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In 2018, the involvement of major artists and the continued relationship with the BBC, together with the reputation and higher profile of 14-18 NOW, resulted in further significant uplift in media value and reach.
Media reach increased from 505 million in 2014 to 3 billion in 2018
Media value increased from just under £10 million in 2014 to £73 million in 2018 3.9 million viewers watched They Shall Not Grow Old on BBC2 and iPlayer The BBC Facebook video for Pages of the Sea received over 1.1 million views
14-18 NOW project physical locations: 2018
The geographic reach of 14-18 NOW has been extended in each successive season. Across Scotland, Wales and Northern Ireland, the volume of activity has increased in each season from eight projects in 2014 to 27 in 2016 and 31 in 2018 – ensuring a truly UK-wide delivery. Live broadcasts, online and digital projects also significantly extended the reach of 14-18 NOW projects in 2018.
UK-wide projects Project
They Shall Not Grow Old
Cinemas / BBC2 / DVD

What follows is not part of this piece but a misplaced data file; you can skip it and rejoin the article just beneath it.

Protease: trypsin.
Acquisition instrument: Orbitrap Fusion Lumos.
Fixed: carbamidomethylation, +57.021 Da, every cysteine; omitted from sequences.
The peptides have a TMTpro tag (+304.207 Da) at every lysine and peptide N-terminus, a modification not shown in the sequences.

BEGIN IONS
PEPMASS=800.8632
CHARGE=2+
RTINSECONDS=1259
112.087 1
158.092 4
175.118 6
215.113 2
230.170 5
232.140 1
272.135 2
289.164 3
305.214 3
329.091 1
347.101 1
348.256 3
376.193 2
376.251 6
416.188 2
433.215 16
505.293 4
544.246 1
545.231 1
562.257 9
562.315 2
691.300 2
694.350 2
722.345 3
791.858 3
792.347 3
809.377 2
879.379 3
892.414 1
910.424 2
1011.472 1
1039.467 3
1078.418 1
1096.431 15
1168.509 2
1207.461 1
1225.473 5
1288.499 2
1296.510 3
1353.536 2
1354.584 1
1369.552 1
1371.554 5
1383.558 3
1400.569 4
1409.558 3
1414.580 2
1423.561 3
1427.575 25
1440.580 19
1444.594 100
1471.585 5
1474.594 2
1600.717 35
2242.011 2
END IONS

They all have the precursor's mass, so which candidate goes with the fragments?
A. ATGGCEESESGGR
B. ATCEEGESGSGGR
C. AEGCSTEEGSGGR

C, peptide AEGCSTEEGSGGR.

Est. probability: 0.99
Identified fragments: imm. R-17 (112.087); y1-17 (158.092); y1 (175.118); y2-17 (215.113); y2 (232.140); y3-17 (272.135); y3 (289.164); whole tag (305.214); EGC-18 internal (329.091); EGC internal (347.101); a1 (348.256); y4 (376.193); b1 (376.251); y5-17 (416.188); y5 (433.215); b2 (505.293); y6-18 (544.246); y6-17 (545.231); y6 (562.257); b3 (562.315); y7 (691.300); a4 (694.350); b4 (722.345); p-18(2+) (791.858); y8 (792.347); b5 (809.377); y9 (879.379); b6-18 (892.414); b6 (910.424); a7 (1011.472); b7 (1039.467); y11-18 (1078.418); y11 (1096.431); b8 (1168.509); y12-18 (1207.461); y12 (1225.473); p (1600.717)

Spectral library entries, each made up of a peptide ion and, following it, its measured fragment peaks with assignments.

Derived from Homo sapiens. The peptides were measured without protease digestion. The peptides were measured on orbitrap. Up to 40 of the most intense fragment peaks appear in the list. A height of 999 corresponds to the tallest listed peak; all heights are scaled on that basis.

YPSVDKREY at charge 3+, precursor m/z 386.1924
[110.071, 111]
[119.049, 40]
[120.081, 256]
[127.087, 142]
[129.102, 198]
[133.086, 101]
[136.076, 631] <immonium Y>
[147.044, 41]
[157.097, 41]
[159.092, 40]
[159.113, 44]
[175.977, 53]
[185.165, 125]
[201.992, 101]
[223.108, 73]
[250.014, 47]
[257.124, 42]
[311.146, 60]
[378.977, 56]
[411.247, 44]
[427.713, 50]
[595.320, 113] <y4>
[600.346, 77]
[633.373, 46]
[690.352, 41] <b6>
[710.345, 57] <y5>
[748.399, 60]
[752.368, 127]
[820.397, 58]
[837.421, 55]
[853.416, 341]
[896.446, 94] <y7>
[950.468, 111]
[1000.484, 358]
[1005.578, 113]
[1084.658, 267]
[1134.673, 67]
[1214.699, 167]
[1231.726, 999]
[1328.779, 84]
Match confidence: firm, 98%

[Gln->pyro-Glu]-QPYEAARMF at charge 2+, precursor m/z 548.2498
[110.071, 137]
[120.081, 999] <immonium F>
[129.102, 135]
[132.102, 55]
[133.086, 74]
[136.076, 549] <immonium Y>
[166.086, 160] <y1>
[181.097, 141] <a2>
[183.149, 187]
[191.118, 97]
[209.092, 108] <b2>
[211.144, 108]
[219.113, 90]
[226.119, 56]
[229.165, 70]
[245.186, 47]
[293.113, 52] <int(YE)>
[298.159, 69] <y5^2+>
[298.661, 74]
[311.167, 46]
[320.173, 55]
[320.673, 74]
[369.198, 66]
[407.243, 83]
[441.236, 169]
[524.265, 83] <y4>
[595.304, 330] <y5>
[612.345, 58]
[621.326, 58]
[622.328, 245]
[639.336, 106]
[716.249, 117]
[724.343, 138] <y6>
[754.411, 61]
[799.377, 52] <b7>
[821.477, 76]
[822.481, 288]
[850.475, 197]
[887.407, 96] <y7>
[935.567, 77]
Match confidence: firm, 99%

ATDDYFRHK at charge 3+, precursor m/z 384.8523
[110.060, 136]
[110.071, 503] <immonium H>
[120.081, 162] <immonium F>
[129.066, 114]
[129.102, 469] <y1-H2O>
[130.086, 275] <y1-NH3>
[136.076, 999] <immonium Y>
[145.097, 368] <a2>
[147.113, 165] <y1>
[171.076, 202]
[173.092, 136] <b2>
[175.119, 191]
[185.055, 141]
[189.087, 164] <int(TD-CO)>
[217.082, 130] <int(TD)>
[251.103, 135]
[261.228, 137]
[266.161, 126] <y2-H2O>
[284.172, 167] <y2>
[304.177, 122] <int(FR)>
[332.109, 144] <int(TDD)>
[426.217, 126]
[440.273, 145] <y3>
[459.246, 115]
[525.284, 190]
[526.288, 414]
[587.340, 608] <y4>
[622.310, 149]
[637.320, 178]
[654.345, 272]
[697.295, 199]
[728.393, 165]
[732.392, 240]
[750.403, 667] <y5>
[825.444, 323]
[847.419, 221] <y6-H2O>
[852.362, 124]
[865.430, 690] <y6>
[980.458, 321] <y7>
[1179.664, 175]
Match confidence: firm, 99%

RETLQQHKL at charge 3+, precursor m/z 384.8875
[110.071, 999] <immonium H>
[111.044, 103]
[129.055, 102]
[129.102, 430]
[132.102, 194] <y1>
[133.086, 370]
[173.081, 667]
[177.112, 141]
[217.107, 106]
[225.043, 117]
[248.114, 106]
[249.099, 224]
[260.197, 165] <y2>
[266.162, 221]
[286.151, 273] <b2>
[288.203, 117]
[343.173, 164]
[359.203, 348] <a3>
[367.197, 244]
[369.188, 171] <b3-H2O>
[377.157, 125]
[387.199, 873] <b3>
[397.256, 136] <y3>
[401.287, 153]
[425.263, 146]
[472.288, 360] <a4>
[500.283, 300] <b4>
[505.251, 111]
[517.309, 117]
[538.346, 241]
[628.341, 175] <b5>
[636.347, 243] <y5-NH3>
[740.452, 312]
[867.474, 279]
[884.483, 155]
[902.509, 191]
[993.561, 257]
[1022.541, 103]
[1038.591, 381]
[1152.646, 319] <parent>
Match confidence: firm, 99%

Make Me Up
BBC Proms / BBC Radio 3
BBC Proms / BBC Radio 3
BBC Radio 3
Pages of the Sea
BBC and Facebook Live
The Head & The Load
Cinema / Online
Cause and Effect
BBC Radio 4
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2. 14-18 NOW’s programme has connected children and young people with the FWW centenary as artists, audiences and participants 14-18 NOW’s programme has engaged children and young people across the UK with the commemoration of the First World War in unique and meaningful ways. Young Artists and Young Audiences Represent, a programme of commissioned projects with emerging young female artists, created high profile projects which successfully attracted new audiences and engaged younger audiences. Cause and Effect, a digital project which brought together new and emerging music and spokenword artists, investigated the complex relationship between the First World War and young people today. Over 40,000 people engaged with the project on Facebook, Instagram and Twitter in the first three months.